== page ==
When looking at more subjective listings, popular sports often mentioned are again basketball and football, but also bodybuilding (with at least three players bagging at least 2 gold medals each in either Commonwealth and Asian Games, or World Bodybuilding Championships), table tennis and sailing. The latter is one of the most favourite water sports of Singapore. Singaporeans have exhibited their sailing talent in many national and international sports events, inter alia the Asian Games, SEA Games and the Youth Sailing World Championships.

Other popular sports are cricket, Motorsports (the famous Formula 1 night race), rugby and squash, and, concerning water-sports kayaking, scuba diving and cable skiing.

Competitive football is arguably the most popular spectator sport. Singapore has its own professional league (the S. League), launched almost 20 years ago and consists of 10 teams. The National Football team became four time champion of the Tiger Cup, the leading Football Championship of ASEAN (nowadays known as the AFF Suzuki Cup).

Singapore’s athletes also excelled in other international competitions, notably table tennis, badminton, bowling, sailing, swimming and water polo. They have won four Olympic medals (2 Silver, one for weightlifting, the other for table tennis and 2 more Bronze, both for table tennis). In all Asian Summer Games, held from 1951 to 2014, Singapore with 193 medals total (37 Gold, 55 Silver and 101 Bronze) ranked 15 overall in medals tally, out of 46 countries participating.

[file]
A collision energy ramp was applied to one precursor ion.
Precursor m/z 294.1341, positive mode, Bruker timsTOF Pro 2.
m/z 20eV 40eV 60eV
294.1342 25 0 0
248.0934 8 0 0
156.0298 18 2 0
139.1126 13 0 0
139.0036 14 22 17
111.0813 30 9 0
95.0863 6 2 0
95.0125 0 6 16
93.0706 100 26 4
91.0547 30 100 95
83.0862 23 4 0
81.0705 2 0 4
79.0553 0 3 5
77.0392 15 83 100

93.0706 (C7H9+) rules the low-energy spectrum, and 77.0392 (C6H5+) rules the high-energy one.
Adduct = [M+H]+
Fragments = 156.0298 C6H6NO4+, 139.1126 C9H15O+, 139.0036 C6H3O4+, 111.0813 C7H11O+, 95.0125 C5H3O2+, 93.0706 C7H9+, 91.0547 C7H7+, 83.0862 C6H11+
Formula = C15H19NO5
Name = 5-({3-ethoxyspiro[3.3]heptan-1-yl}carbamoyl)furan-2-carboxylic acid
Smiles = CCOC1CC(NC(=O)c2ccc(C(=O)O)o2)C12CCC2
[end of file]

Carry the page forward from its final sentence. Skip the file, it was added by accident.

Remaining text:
Coming back to the government’s striving to have kids more involved in sports (e.g. aiming at educating four sports per child) one initiative justifies special attention, namely the revival of traditional games with keen participation of thousands of children in community centres all over Singapore. The 12 traditional games are Bola Tin, Congkak, Five-Stones, Galah Panjang (Long Bamboo), Gasing (Top-spinning), Hoop, Chinese Hop-scotch, Keleret (Pony and Rider), Marbles, Capteh (Shuttlecock), Tick-tock and Tin Walking.

Although most of these indeed are for children chiefly, some are grownup sports, nowadays, in particular Gasing and Capteh, on which we devoted separate articles on ASEAN’s website, recently. To round this article off we mention a third one, Congkak, better known as Mancala in Singapore.


The aim is of the game is to collect as many cowrie shells, seeds or stones in the player’s home base by continuously distributing the shells around smaller holes (houses) until the player runs out of shells to distribute. The person who collects the most shells in his or her base wins. The houses are filled with 7 seeds each while the home bases (or storehouses) are empty. The board normally is made of wood.

Kids playing Mancala on a wooden Congkak board; Source:

The game is widely played in South East Asia and other countries around the world, albeit with different names. For instance, it’s called Sungka in the Philippines, Wari in East Timor, and Congklak in Indonesia and Malaysia. In Indonesia it originally was played only during grieving times, after the death of a loved one and considered taboo to play the game at other times, but nowadays you will find it played throughout the country

Whether for kids or adults, the centrality of sports is obvious and visible all over Singapore.